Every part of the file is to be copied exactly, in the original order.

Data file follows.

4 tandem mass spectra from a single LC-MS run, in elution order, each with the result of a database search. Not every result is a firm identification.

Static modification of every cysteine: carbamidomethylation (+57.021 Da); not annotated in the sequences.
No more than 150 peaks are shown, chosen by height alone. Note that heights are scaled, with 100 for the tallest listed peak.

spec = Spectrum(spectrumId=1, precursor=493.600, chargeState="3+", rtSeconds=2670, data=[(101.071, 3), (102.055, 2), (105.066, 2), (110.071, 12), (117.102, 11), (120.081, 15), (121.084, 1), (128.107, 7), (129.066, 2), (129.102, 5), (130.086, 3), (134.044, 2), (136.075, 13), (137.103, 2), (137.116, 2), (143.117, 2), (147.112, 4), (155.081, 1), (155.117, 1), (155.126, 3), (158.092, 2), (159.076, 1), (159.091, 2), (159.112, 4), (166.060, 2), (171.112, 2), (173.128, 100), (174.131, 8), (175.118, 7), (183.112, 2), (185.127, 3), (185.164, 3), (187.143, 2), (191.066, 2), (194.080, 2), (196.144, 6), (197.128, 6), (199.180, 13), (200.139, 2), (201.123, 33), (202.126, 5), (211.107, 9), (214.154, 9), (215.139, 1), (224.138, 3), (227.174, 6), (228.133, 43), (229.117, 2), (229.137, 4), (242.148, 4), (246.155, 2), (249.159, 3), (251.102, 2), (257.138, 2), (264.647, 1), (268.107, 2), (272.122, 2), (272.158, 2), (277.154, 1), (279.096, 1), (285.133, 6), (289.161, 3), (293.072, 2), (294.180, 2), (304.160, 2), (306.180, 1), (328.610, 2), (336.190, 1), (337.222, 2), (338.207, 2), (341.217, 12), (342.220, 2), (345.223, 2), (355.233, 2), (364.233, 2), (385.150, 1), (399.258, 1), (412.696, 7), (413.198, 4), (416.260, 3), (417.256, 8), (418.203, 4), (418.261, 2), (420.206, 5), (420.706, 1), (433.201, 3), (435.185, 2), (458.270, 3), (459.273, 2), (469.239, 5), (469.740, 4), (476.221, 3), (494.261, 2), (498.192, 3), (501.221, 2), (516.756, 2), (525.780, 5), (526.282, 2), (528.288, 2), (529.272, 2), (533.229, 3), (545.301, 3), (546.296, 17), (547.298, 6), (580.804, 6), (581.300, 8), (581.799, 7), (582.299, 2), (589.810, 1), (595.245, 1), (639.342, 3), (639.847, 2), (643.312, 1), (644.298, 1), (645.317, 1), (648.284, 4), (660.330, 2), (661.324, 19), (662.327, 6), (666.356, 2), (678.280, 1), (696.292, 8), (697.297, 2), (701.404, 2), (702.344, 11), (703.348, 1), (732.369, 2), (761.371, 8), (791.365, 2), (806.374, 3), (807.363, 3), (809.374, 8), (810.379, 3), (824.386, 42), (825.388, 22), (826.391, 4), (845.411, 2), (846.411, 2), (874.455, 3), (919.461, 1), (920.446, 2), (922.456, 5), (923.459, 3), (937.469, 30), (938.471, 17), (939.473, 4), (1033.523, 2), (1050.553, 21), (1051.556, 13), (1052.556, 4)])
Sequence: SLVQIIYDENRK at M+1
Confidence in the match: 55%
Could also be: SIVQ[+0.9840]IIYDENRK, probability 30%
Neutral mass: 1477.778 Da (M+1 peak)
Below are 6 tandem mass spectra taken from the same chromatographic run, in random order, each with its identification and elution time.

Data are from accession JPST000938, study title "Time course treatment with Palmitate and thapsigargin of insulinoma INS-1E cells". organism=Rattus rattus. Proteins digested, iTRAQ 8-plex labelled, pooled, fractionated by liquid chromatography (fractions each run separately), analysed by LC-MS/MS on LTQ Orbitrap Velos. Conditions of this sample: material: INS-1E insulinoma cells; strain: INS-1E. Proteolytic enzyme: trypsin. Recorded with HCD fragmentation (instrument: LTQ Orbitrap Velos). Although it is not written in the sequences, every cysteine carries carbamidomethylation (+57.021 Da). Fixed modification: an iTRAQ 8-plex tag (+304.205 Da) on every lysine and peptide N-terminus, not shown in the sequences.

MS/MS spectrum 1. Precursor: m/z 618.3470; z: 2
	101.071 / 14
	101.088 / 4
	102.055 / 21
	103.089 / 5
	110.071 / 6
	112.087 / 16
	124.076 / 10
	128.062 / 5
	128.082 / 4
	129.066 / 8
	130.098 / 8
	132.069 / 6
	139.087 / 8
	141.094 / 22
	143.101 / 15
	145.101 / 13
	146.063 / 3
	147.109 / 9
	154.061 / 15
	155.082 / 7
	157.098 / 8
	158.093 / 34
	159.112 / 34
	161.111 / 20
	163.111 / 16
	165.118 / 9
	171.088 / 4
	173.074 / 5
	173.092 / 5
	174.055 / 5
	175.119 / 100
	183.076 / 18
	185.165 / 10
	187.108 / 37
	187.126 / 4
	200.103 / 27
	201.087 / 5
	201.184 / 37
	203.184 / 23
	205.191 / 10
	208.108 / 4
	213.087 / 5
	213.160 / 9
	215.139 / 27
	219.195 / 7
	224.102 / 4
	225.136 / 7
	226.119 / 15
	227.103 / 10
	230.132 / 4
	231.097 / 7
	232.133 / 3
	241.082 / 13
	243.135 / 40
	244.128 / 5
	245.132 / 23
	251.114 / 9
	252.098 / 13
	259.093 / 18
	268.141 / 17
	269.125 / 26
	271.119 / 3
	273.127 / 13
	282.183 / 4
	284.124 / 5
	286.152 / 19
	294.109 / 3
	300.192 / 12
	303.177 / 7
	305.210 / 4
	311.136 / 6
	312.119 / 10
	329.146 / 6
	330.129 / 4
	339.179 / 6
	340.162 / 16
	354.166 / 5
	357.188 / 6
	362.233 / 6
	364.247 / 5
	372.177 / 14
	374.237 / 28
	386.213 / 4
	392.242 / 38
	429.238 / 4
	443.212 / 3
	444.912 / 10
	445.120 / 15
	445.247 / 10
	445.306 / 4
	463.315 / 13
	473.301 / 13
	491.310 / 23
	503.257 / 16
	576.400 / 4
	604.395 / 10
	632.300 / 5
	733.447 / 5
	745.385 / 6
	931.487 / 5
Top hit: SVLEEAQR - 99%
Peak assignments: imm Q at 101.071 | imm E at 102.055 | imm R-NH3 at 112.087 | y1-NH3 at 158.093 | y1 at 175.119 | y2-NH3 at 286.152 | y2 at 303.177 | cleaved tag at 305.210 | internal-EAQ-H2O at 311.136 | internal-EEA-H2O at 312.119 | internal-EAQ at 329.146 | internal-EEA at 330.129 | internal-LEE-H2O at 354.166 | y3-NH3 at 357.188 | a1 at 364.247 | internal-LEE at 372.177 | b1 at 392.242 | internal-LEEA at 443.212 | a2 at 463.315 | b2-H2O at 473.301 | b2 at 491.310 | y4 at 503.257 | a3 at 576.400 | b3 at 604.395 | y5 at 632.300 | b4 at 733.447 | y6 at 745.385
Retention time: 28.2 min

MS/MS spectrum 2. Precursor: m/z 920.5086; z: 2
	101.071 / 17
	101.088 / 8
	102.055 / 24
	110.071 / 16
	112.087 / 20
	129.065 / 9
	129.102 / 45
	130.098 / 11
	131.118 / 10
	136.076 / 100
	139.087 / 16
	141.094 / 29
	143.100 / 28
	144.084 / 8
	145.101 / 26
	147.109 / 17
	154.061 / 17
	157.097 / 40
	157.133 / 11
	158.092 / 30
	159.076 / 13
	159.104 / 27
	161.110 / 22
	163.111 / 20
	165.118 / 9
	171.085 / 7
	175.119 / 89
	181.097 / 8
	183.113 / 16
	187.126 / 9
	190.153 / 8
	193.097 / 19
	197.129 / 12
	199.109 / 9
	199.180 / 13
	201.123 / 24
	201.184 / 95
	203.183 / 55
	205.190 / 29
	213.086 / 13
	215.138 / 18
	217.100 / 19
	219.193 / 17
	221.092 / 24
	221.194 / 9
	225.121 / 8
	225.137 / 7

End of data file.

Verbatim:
4 tandem mass spectra from a single LC-MS run, in elution order, each with the result of a database search. Not every result is a firm identification.

Static modification of every cysteine: carbamidomethylation (+57.021 Da); not annotated in the sequences.
No more than 150 peaks are shown, chosen by height alone. Note that heights are scaled, with 100 for the tallest listed peak.

spec = Spectrum(spectrumId=1, precursor=493.600, chargeState="3+", rtSeconds=2670, data=[(101.071, 3), (102.055, 2), (105.066, 2), (110.071, 12), (117.102, 11), (120.081, 15), (121.084, 1), (128.107, 7), (129.066, 2), (129.102, 5), (130.086, 3), (134.044, 2), (136.075, 13), (137.103, 2), (137.116, 2), (143.117, 2), (147.112, 4), (155.081, 1), (155.117, 1), (155.126, 3), (158.092, 2), (159.076, 1), (159.091, 2), (159.112, 4), (166.060, 2), (171.112, 2), (173.128, 100), (174.131, 8), (175.118, 7), (183.112, 2), (185.127, 3), (185.164, 3), (187.143, 2), (191.066, 2), (194.080, 2), (196.144, 6), (197.128, 6), (199.180, 13), (200.139, 2), (201.123, 33), (202.126, 5), (211.107, 9), (214.154, 9), (215.139, 1), (224.138, 3), (227.174, 6), (228.133, 43), (229.117, 2), (229.137, 4), (242.148, 4), (246.155, 2), (249.159, 3), (251.102, 2), (257.138, 2), (264.647, 1), (268.107, 2), (272.122, 2), (272.158, 2), (277.154, 1), (279.096, 1), (285.133, 6), (289.161, 3), (293.072, 2), (294.180, 2), (304.160, 2), (306.180, 1), (328.610, 2), (336.190, 1), (337.222, 2), (338.207, 2), (341.217, 12), (342.220, 2), (345.223, 2), (355.233, 2), (364.233, 2), (385.150, 1), (399.258, 1), (412.696, 7), (413.198, 4), (416.260, 3), (417.256, 8), (418.203, 4), (418.261, 2), (420.206, 5), (420.706, 1), (433.201, 3), (435.185, 2), (458.270, 3), (459.273, 2), (469.239, 5), (469.740, 4), (476.221, 3), (494.261, 2), (498.192, 3), (501.221, 2), (516.756, 2), (525.780, 5), (526.282, 2), (528.288, 2), (529.272, 2), (533.229, 3), (545.301, 3), (546.296, 17), (547.298, 6), (580.804, 6), (581.300, 8), (581.799, 7), (582.299, 2), (589.810, 1), (595.245, 1), (639.342, 3), (639.847, 2), (643.312, 1), (644.298, 1), (645.317, 1), (648.284, 4), (660.330, 2), (661.324, 19), (662.327, 6), (666.356, 2), (678.280, 1), (696.292, 8), (697.297, 2), (701.404, 2), (702.344, 11), (703.348, 1), (732.369, 2), (761.371, 8), (791.365, 2), (806.374, 3), (807.363, 3), (809.374, 8), (810.379, 3), (824.386, 42), (825.388, 22), (826.391, 4), (845.411, 2), (846.411, 2), (874.455, 3), (919.461, 1), (920.446, 2), (922.456, 5), (923.459, 3), (937.469, 30), (938.471, 17), (939.473, 4), (1033.523, 2), (1050.553, 21), (1051.556, 13), (1052.556, 4)])
Sequence: SLVQIIYDENRK at M+1
Confidence in the match: 55%
Could also be: SIVQ[+0.9840]IIYDENRK, probability 30%
Neutral mass: 1477.778 Da (M+1 peak)
Below are 6 tandem mass spectra taken from the same chromatographic run, in random order, each with its identification and elution time.

Data are from accession JPST000938, study title "Time course treatment with Palmitate and thapsigargin of insulinoma INS-1E cells". organism=Rattus rattus. Proteins digested, iTRAQ 8-plex labelled, pooled, fractionated by liquid chromatography (fractions each run separately), analysed by LC-MS/MS on LTQ Orbitrap Velos. Conditions of this sample: material: INS-1E insulinoma cells; strain: INS-1E. Proteolytic enzyme: trypsin. Recorded with HCD fragmentation (instrument: LTQ Orbitrap Velos). Although it is not written in the sequences, every cysteine carries carbamidomethylation (+57.021 Da). Fixed modification: an iTRAQ 8-plex tag (+304.205 Da) on every lysine and peptide N-terminus, not shown in the sequences.

MS/MS spectrum 1. Precursor: m/z 618.3470; z: 2
	101.071 / 14
	101.088 / 4
	102.055 / 21
	103.089 / 5
	110.071 / 6
	112.087 / 16
	124.076 / 10
	128.062 / 5
	128.082 / 4
	129.066 / 8
	130.098 / 8
	132.069 / 6
	139.087 / 8
	141.094 / 22
	143.101 / 15
	145.101 / 13
	146.063 / 3
	147.109 / 9
	154.061 / 15
	155.082 / 7
	157.098 / 8
	158.093 / 34
	159.112 / 34
	161.111 / 20
	163.111 / 16
	165.118 / 9
	171.088 / 4
	173.074 / 5
	173.092 / 5
	174.055 / 5
	175.119 / 100
	183.076 / 18
	185.165 / 10
	187.108 / 37
	187.126 / 4
	200.103 / 27
	201.087 / 5
	201.184 / 37
	203.184 / 23
	205.191 / 10
	208.108 / 4
	213.087 / 5
	213.160 / 9
	215.139 / 27
	219.195 / 7
	224.102 / 4
	225.136 / 7
	226.119 / 15
	227.103 / 10
	230.132 / 4
	231.097 / 7
	232.133 / 3
	241.082 / 13
	243.135 / 40
	244.128 / 5
	245.132 / 23
	251.114 / 9
	252.098 / 13
	259.093 / 18
	268.141 / 17
	269.125 / 26
	271.119 / 3
	273.127 / 13
	282.183 / 4
	284.124 / 5
	286.152 / 19
	294.109 / 3
	300.192 / 12
	303.177 / 7
	305.210 / 4
	311.136 / 6
	312.119 / 10
	329.146 / 6
	330.129 / 4
	339.179 / 6
	340.162 / 16
	354.166 / 5
	357.188 / 6
	362.233 / 6
	364.247 / 5
	372.177 / 14
	374.237 / 28
	386.213 / 4
	392.242 / 38
	429.238 / 4
	443.212 / 3
	444.912 / 10
	445.120 / 15
	445.247 / 10
	445.306 / 4
	463.315 / 13
	473.301 / 13
	491.310 / 23
	503.257 / 16
	576.400 / 4
	604.395 / 10
	632.300 / 5
	733.447 / 5
	745.385 / 6
	931.487 / 5
Top hit: SVLEEAQR - 99%
Peak assignments: imm Q at 101.071 | imm E at 102.055 | imm R-NH3 at 112.087 | y1-NH3 at 158.093 | y1 at 175.119 | y2-NH3 at 286.152 | y2 at 303.177 | cleaved tag at 305.210 | internal-EAQ-H2O at 311.136 | internal-EEA-H2O at 312.119 | internal-EAQ at 329.146 | internal-EEA at 330.129 | internal-LEE-H2O at 354.166 | y3-NH3 at 357.188 | a1 at 364.247 | internal-LEE at 372.177 | b1 at 392.242 | internal-LEEA at 443.212 | a2 at 463.315 | b2-H2O at 473.301 | b2 at 491.310 | y4 at 503.257 | a3 at 576.400 | b3 at 604.395 | y5 at 632.300 | b4 at 733.447 | y6 at 745.385
Retention time: 28.2 min

MS/MS spectrum 2. Precursor: m/z 920.5086; z: 2
	101.071 / 17
	101.088 / 8
	102.055 / 24
	110.071 / 16
	112.087 / 20
	129.065 / 9
	129.102 / 45
	130.098 / 11
	131.118 / 10
	136.076 / 100
	139.087 / 16
	141.094 / 29
	143.100 / 28
	144.084 / 8
	145.101 / 26
	147.109 / 17
	154.061 / 17
	157.097 / 40
	157.133 / 11
	158.092 / 30
	159.076 / 13
	159.104 / 27
	161.110 / 22
	163.111 / 20
	165.118 / 9
	171.085 / 7
	175.119 / 89
	181.097 / 8
	183.113 / 16
	187.126 / 9
	190.153 / 8
	193.097 / 19
	197.129 / 12
	199.109 / 9
	199.180 / 13
	201.123 / 24
	201.184 / 95
	203.183 / 55
	205.190 / 29
	213.086 / 13
	215.138 / 18
	217.100 / 19
	219.193 / 17
	221.092 / 24
	221.194 / 9
	225.121 / 8
	225.137 / 7